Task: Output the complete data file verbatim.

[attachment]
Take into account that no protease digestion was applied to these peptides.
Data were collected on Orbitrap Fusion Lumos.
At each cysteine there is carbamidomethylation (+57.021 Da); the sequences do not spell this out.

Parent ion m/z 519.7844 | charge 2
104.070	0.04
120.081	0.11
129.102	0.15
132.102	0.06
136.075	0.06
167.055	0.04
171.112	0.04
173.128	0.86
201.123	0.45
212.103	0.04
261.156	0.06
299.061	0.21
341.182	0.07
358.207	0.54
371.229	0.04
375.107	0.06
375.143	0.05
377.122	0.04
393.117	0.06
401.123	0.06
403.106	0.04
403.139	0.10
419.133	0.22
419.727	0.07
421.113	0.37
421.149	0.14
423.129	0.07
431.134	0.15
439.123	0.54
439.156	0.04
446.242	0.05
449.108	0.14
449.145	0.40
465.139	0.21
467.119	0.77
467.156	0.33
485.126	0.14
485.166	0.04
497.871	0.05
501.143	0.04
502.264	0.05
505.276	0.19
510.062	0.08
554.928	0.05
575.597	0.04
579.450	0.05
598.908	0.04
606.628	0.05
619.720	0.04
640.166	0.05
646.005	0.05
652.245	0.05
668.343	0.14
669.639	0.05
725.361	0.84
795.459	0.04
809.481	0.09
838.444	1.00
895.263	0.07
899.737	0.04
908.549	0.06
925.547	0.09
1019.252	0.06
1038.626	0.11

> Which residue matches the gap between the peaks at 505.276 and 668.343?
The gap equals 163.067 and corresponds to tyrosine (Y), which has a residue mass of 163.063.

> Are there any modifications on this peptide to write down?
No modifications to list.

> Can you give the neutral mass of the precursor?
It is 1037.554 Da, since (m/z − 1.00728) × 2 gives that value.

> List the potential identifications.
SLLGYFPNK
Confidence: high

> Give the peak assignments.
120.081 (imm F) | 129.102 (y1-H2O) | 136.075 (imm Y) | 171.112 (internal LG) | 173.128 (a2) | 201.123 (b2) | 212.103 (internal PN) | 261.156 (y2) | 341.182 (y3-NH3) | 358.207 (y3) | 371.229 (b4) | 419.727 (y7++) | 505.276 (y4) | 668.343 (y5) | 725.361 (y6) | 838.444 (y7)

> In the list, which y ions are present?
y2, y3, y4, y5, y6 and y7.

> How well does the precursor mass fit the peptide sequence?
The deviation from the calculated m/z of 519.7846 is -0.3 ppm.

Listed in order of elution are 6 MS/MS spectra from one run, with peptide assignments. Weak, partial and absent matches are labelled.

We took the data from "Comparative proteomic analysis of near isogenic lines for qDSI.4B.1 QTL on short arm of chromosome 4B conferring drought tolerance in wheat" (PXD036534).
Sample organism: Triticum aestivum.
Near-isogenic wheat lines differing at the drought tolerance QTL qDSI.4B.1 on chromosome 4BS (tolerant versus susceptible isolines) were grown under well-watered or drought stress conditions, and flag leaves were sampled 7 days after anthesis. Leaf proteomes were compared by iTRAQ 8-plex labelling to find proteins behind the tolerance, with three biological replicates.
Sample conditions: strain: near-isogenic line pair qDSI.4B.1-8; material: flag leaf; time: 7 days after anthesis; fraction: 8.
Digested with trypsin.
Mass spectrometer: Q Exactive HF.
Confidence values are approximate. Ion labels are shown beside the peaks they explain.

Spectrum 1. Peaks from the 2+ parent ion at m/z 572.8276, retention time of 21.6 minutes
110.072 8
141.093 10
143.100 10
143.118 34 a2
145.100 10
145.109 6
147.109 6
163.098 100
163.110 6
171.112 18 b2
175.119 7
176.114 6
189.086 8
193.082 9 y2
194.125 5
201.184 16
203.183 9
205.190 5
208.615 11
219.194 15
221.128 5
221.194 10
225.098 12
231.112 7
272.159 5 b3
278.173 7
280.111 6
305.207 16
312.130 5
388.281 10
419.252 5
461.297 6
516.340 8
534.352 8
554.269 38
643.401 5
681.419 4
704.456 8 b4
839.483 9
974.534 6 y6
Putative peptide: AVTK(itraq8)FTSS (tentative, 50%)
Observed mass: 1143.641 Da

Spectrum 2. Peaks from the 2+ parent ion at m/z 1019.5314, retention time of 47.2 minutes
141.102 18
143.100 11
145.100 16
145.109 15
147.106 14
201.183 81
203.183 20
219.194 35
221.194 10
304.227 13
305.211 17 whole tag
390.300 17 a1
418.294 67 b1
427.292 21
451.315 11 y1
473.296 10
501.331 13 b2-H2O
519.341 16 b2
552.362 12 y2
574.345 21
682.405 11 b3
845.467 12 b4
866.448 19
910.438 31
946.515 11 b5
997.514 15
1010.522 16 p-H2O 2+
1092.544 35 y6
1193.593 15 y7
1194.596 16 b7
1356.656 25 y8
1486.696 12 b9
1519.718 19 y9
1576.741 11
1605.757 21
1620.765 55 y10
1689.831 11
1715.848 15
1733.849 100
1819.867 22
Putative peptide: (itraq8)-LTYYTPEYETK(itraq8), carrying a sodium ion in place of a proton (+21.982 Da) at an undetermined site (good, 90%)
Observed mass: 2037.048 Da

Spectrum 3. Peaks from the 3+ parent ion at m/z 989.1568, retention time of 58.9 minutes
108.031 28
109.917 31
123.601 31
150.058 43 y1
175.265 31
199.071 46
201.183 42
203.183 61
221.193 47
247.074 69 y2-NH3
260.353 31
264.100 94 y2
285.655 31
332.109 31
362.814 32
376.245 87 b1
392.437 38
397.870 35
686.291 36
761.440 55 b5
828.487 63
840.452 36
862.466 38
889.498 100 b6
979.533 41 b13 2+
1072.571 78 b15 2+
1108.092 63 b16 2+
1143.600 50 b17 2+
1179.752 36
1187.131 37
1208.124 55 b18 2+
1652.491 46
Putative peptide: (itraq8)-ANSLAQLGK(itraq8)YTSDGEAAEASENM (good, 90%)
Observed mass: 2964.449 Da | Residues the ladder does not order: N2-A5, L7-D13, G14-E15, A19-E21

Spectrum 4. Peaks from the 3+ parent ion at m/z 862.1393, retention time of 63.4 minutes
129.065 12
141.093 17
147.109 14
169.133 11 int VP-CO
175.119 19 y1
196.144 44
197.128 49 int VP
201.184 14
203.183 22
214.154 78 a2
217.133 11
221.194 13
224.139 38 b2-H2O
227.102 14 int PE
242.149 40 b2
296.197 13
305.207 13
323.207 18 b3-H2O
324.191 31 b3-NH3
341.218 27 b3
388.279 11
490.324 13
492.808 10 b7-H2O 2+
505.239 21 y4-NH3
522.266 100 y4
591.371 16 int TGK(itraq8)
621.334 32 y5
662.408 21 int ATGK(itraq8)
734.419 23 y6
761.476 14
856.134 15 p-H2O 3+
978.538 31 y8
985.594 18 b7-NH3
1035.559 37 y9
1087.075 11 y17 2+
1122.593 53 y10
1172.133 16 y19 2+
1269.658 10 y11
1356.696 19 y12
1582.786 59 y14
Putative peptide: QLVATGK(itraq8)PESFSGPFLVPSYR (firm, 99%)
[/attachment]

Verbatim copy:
Take into account that no protease digestion was applied to these peptides.
Data were collected on Orbitrap Fusion Lumos.
At each cysteine there is carbamidomethylation (+57.021 Da); the sequences do not spell this out.

Parent ion m/z 519.7844 | charge 2
104.070	0.04
120.081	0.11
129.102	0.15
132.102	0.06
136.075	0.06
167.055	0.04
171.112	0.04
173.128	0.86
201.123	0.45
212.103	0.04
261.156	0.06
299.061	0.21
341.182	0.07
358.207	0.54
371.229	0.04
375.107	0.06
375.143	0.05
377.122	0.04
393.117	0.06
401.123	0.06
403.106	0.04
403.139	0.10
419.133	0.22
419.727	0.07
421.113	0.37
421.149	0.14
423.129	0.07
431.134	0.15
439.123	0.54
439.156	0.04
446.242	0.05
449.108	0.14
449.145	0.40
465.139	0.21
467.119	0.77
467.156	0.33
485.126	0.14
485.166	0.04
497.871	0.05
501.143	0.04
502.264	0.05
505.276	0.19
510.062	0.08
554.928	0.05
575.597	0.04
579.450	0.05
598.908	0.04
606.628	0.05
619.720	0.04
640.166	0.05
646.005	0.05
652.245	0.05
668.343	0.14
669.639	0.05
725.361	0.84
795.459	0.04
809.481	0.09
838.444	1.00
895.263	0.07
899.737	0.04
908.549	0.06
925.547	0.09
1019.252	0.06
1038.626	0.11

> Which residue matches the gap between the peaks at 505.276 and 668.343?
The gap equals 163.067 and corresponds to tyrosine (Y), which has a residue mass of 163.063.

> Are there any modifications on this peptide to write down?
No modifications to list.

> Can you give the neutral mass of the precursor?
It is 1037.554 Da, since (m/z − 1.00728) × 2 gives that value.

> List the potential identifications.
SLLGYFPNK
Confidence: high

> Give the peak assignments.
120.081 (imm F) | 129.102 (y1-H2O) | 136.075 (imm Y) | 171.112 (internal LG) | 173.128 (a2) | 201.123 (b2) | 212.103 (internal PN) | 261.156 (y2) | 341.182 (y3-NH3) | 358.207 (y3) | 371.229 (b4) | 419.727 (y7++) | 505.276 (y4) | 668.343 (y5) | 725.361 (y6) | 838.444 (y7)

> In the list, which y ions are present?
y2, y3, y4, y5, y6 and y7.

> How well does the precursor mass fit the peptide sequence?
The deviation from the calculated m/z of 519.7846 is -0.3 ppm.

Listed in order of elution are 6 MS/MS spectra from one run, with peptide assignments. Weak, partial and absent matches are labelled.

We took the data from "Comparative proteomic analysis of near isogenic lines for qDSI.4B.1 QTL on short arm of chromosome 4B conferring drought tolerance in wheat" (PXD036534).
Sample organism: Triticum aestivum.
Near-isogenic wheat lines differing at the drought tolerance QTL qDSI.4B.1 on chromosome 4BS (tolerant versus susceptible isolines) were grown under well-watered or drought stress conditions, and flag leaves were sampled 7 days after anthesis. Leaf proteomes were compared by iTRAQ 8-plex labelling to find proteins behind the tolerance, with three biological replicates.
Sample conditions: strain: near-isogenic line pair qDSI.4B.1-8; material: flag leaf; time: 7 days after anthesis; fraction: 8.
Digested with trypsin.
Mass spectrometer: Q Exactive HF.
Confidence values are approximate. Ion labels are shown beside the peaks they explain.

Spectrum 1. Peaks from the 2+ parent ion at m/z 572.8276, retention time of 21.6 minutes
110.072 8
141.093 10
143.100 10
143.118 34 a2
145.100 10
145.109 6
147.109 6
163.098 100
163.110 6
171.112 18 b2
175.119 7
176.114 6
189.086 8
193.082 9 y2
194.125 5
201.184 16
203.183 9
205.190 5
208.615 11
219.194 15
221.128 5
221.194 10
225.098 12
231.112 7
272.159 5 b3
278.173 7
280.111 6
305.207 16
312.130 5
388.281 10
419.252 5
461.297 6
516.340 8
534.352 8
554.269 38
643.401 5
681.419 4
704.456 8 b4
839.483 9
974.534 6 y6
Putative peptide: AVTK(itraq8)FTSS (tentative, 50%)
Observed mass: 1143.641 Da

Spectrum 2. Peaks from the 2+ parent ion at m/z 1019.5314, retention time of 47.2 minutes
141.102 18
143.100 11
145.100 16
145.109 15
147.106 14
201.183 81
203.183 20
219.194 35
221.194 10
304.227 13
305.211 17 whole tag
390.300 17 a1
418.294 67 b1
427.292 21
451.315 11 y1
473.296 10
501.331 13 b2-H2O
519.341 16 b2
552.362 12 y2
574.345 21
682.405 11 b3
845.467 12 b4
866.448 19
910.438 31
946.515 11 b5
997.514 15
1010.522 16 p-H2O 2+
1092.544 35 y6
1193.593 15 y7
1194.596 16 b7
1356.656 25 y8
1486.696 12 b9
1519.718 19 y9
1576.741 11
1605.757 21
1620.765 55 y10
1689.831 11
1715.848 15
1733.849 100
1819.867 22
Putative peptide: (itraq8)-LTYYTPEYETK(itraq8), carrying a sodium ion in place of a proton (+21.982 Da) at an undetermined site (good, 90%)
Observed mass: 2037.048 Da

Spectrum 3. Peaks from the 3+ parent ion at m/z 989.1568, retention time of 58.9 minutes
108.031 28
109.917 31
123.601 31
150.058 43 y1
175.265 31
199.071 46
201.183 42
203.183 61
221.193 47
247.074 69 y2-NH3
260.353 31
264.100 94 y2
285.655 31
332.109 31
362.814 32
376.245 87 b1
392.437 38
397.870 35
686.291 36
761.440 55 b5
828.487 63
840.452 36
862.466 38
889.498 100 b6
979.533 41 b13 2+
1072.571 78 b15 2+
1108.092 63 b16 2+
1143.600 50 b17 2+
1179.752 36
1187.131 37
1208.124 55 b18 2+
1652.491 46
Putative peptide: (itraq8)-ANSLAQLGK(itraq8)YTSDGEAAEASENM (good, 90%)
Observed mass: 2964.449 Da | Residues the ladder does not order: N2-A5, L7-D13, G14-E15, A19-E21

Spectrum 4. Peaks from the 3+ parent ion at m/z 862.1393, retention time of 63.4 minutes
129.065 12
141.093 17
147.109 14
169.133 11 int VP-CO
175.119 19 y1
196.144 44
197.128 49 int VP
201.184 14
203.183 22
214.154 78 a2
217.133 11
221.194 13
224.139 38 b2-H2O
227.102 14 int PE
242.149 40 b2
296.197 13
305.207 13
323.207 18 b3-H2O
324.191 31 b3-NH3
341.218 27 b3
388.279 11
490.324 13
492.808 10 b7-H2O 2+
505.239 21 y4-NH3
522.266 100 y4
591.371 16 int TGK(itraq8)
621.334 32 y5
662.408 21 int ATGK(itraq8)
734.419 23 y6
761.476 14
856.134 15 p-H2O 3+
978.538 31 y8
985.594 18 b7-NH3
1035.559 37 y9
1087.075 11 y17 2+
1122.593 53 y10
1172.133 16 y19 2+
1269.658 10 y11
1356.696 19 y12
1582.786 59 y14
Putative peptide: QLVATGK(itraq8)PESFSGPFLVPSYR (firm, 99%)